Shooter blocked door, screamed before rampage

CUPERTINO, Calif. (AP) - October 8, 2011

"He says something to the effect of, `I'm watching you and I'm going to come back and finish you off!"' said Sgt. Jose Cardoza, a spokesman with the Santa Clara County Sheriff's Office.

The chilling account emerged Friday as authorities provided new details about how Shareef Allman shot his terrified victims, all co-workers, killing three and wounding six others.

The violence began around 4 a.m. Wednesday, when about a dozen employees at Lehigh Southwest Cement plant assembled in a small room for a security meeting, Jose Rivas, 49, a survivor who worked on a conveyor belt at the company, told The Associated Press.

Allman, 47, a truck driver who had been having problems at work and was angry over a recent suspension, entered the room around 15 minutes after the meeting started.

"He doesn't even say `Good morning,"' Rivas recalled. "He just came in and grabbed a cup of coffee."

Rivas said Allman walked around the room and then left.

About five minutes later, Allman returned, barricaded the door and opened fire, Cardoza said. Rivas said Allman yelled an obscenity before shooting.

He shot 59-year-old Mark Munoz first, Rivas said, then picked off the others one by one. Munoz died, as did Manuel Pinon, 48, and John Vallejos, 51.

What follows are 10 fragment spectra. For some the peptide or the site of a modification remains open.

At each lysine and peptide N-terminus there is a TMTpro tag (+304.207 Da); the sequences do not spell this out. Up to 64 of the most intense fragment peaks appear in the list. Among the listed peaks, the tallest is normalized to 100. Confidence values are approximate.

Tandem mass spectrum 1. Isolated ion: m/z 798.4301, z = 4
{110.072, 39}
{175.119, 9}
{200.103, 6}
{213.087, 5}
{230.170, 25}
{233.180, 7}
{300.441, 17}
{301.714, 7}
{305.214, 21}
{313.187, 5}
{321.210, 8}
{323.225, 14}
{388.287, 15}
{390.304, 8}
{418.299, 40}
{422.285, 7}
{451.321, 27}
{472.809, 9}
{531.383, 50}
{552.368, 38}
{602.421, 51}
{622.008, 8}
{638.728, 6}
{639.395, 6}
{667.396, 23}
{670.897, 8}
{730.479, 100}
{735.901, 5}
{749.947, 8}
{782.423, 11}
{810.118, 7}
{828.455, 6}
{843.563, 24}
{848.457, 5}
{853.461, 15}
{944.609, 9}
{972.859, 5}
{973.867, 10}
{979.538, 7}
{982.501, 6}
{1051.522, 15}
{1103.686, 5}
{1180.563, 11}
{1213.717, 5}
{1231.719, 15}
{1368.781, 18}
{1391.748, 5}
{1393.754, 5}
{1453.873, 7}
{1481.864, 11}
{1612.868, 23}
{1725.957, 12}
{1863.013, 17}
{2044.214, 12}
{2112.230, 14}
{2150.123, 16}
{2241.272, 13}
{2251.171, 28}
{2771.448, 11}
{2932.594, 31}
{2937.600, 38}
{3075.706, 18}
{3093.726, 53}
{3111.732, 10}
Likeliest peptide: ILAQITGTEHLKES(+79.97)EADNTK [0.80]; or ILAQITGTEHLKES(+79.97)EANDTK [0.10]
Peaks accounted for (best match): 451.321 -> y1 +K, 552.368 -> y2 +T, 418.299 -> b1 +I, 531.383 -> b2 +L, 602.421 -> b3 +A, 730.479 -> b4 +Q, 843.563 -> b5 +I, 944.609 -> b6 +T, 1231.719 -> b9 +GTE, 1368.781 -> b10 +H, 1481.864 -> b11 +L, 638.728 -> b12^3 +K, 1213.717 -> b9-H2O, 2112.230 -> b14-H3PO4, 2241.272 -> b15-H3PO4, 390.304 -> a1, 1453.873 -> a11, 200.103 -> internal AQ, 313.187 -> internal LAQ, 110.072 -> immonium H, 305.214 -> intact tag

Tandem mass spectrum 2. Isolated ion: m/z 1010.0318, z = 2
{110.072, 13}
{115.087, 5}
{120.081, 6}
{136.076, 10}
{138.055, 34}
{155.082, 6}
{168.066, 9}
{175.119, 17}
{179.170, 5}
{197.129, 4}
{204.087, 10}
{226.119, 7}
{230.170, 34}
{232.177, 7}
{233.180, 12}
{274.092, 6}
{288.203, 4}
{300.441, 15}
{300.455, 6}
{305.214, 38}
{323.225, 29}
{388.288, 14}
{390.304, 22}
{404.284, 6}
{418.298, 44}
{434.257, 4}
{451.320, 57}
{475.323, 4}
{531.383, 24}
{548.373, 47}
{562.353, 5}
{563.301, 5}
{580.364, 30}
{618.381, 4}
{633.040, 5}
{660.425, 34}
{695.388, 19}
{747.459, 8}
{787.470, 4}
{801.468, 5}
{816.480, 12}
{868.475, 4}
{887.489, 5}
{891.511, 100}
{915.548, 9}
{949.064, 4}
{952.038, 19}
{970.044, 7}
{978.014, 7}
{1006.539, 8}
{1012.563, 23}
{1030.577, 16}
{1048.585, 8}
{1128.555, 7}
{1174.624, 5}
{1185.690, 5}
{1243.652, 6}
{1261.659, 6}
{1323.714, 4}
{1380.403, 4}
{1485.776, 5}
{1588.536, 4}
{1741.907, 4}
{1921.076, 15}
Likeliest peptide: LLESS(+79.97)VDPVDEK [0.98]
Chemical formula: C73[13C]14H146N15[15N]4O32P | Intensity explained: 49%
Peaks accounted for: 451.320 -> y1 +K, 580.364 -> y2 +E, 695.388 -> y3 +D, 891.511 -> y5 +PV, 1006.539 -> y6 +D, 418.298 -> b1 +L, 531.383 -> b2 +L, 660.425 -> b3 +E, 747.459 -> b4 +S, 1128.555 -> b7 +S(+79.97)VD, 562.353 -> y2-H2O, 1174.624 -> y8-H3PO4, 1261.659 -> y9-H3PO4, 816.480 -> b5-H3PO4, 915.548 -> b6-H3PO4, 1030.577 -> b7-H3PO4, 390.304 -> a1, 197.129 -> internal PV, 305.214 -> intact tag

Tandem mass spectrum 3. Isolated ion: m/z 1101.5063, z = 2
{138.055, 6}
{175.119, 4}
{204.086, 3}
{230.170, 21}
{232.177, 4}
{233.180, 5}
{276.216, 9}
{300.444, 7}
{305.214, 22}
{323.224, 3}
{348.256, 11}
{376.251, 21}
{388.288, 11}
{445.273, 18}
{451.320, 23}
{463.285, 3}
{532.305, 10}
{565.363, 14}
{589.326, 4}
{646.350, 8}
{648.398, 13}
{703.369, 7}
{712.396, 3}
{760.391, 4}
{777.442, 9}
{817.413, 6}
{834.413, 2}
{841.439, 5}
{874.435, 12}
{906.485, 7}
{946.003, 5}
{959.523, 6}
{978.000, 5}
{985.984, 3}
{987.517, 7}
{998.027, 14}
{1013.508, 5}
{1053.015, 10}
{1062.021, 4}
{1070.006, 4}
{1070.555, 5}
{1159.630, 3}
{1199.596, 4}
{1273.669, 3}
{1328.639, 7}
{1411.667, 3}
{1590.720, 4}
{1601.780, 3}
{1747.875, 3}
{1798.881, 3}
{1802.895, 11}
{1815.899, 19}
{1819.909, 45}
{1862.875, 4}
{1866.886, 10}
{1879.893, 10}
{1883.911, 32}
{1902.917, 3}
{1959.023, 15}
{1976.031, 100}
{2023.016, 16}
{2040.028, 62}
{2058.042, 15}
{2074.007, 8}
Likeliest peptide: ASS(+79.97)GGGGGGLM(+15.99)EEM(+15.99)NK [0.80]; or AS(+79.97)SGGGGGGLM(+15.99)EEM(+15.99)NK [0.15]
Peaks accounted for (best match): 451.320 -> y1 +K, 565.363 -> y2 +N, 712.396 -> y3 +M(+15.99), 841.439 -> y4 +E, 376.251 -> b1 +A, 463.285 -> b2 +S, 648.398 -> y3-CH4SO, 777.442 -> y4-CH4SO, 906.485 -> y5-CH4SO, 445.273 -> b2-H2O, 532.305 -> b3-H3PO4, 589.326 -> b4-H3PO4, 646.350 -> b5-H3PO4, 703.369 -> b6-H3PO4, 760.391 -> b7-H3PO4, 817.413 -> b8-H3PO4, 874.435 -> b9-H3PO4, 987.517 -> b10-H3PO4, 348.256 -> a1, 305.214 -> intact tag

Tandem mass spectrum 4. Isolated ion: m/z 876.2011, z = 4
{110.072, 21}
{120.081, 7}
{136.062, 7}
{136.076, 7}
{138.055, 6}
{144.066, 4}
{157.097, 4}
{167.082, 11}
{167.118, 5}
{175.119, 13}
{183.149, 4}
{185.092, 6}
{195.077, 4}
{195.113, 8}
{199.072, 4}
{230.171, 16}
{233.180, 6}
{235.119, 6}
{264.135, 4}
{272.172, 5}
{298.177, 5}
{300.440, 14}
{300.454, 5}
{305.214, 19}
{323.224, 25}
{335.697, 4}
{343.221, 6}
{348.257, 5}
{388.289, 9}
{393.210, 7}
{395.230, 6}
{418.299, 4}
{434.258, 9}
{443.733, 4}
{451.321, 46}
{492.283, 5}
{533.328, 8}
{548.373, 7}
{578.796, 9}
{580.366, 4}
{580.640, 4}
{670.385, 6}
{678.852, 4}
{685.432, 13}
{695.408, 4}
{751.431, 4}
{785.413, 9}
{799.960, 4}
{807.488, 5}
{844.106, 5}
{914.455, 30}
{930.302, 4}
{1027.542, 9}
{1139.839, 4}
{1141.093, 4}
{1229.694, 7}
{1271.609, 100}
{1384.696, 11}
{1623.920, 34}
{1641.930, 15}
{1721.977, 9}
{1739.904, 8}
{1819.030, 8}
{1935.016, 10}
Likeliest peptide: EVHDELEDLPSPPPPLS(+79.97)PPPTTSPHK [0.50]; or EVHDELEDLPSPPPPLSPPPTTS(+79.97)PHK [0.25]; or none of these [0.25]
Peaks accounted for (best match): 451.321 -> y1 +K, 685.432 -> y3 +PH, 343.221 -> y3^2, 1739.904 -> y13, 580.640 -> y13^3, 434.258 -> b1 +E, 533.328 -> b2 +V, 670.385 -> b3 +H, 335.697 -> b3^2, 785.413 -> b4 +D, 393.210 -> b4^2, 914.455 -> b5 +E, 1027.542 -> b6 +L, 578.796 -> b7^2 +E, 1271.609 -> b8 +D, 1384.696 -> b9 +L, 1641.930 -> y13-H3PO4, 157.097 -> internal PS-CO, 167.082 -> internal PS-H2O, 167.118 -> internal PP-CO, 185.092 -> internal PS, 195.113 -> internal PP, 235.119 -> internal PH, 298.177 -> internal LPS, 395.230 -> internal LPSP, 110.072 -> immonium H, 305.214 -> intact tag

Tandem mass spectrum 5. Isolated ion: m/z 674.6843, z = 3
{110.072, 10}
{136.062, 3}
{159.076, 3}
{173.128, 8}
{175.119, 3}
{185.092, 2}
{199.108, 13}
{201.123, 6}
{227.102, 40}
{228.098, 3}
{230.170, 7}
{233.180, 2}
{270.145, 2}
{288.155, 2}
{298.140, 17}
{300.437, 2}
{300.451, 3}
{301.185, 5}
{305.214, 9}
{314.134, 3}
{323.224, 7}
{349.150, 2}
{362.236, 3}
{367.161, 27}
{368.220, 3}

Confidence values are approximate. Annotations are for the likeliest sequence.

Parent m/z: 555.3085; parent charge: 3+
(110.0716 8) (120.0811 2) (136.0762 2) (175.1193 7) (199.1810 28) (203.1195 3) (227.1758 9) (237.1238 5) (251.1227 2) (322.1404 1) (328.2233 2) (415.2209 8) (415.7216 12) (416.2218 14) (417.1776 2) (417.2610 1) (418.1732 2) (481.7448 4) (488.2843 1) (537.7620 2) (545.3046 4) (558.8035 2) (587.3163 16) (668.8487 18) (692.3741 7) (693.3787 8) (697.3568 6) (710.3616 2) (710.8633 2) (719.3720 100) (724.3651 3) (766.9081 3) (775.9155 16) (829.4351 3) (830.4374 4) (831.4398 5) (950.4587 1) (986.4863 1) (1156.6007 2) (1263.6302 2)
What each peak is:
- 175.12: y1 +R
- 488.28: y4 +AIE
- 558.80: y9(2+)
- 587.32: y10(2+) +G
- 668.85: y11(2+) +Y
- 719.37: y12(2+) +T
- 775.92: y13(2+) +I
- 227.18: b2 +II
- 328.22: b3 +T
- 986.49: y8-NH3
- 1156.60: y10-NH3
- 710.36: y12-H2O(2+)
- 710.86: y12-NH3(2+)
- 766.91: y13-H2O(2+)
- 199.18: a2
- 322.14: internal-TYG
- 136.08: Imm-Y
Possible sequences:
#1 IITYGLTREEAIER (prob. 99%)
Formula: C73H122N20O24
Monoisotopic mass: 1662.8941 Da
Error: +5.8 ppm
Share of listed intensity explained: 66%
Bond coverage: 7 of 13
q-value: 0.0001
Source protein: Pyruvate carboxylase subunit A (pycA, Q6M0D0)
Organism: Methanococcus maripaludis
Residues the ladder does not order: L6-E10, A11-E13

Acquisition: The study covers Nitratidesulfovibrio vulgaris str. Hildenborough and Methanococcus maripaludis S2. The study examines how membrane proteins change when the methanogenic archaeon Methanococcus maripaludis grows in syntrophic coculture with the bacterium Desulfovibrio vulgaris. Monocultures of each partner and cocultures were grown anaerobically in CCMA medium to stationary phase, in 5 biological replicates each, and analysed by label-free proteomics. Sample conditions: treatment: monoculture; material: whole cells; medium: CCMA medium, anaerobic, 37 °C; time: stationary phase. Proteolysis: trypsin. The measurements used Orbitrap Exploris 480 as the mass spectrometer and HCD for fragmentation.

Rivas, who was sitting in a chair on the perimeter of the room when the shooting began, dove under a table. He saw his supervisor, Jose Hernandez, get shot.

"He yelled `No, no, no,"' Rivas said of Hernandez. Allman then walked to each person hiding under the table and shot them, Rivas said.

Rivas put his head down on his arm, and waited his turn.

"He was ready to shoot me. I said, `No, no!," said Rivas as he screwed up his face to mimic Allman's enraged mien. "It was terrible. He was filled with hate."

Allman passed Rivas over, continuing to shoot others.

"I saw my boss laying there bleeding. Then it stopped. Then we heard steps," Rivas said.

Hernandez then told Rivas to call 911, who hesitated for a few seconds, worried that Allman was still outside. But then Rivas ran to another part of the office.

"I jumped over the bodies," he said. "I ran to part of the office and then I called 911. I said, `Send the police! Send an ambulance! Please, please we need help."'

Allman left the room, police said, leaving the cement plant before shooting a Hewlett-Packard contract employee in the leg while trying to carjack her. An update on her injuries wasn't immediately available Friday; she has been listed in fair condition.

Surveillance video shows Allman walked through a gas station nearby at about the same time, a rifle slung over his shoulder.

Allman then disappeared into a quiet Sunnyvale neighborhood, leading to an intense manhunt that ended Thursday morning after three sheriff's deputies on a routine patrol saw him hiding behind two cars in the driveway of a house.

San Jose attorney Terry Bowman, who represents deputies Fabian De Santiago, Christopher Hilt and Lindsay Crist, said De Santiago saw a figure in his rear view mirror and turned the car around.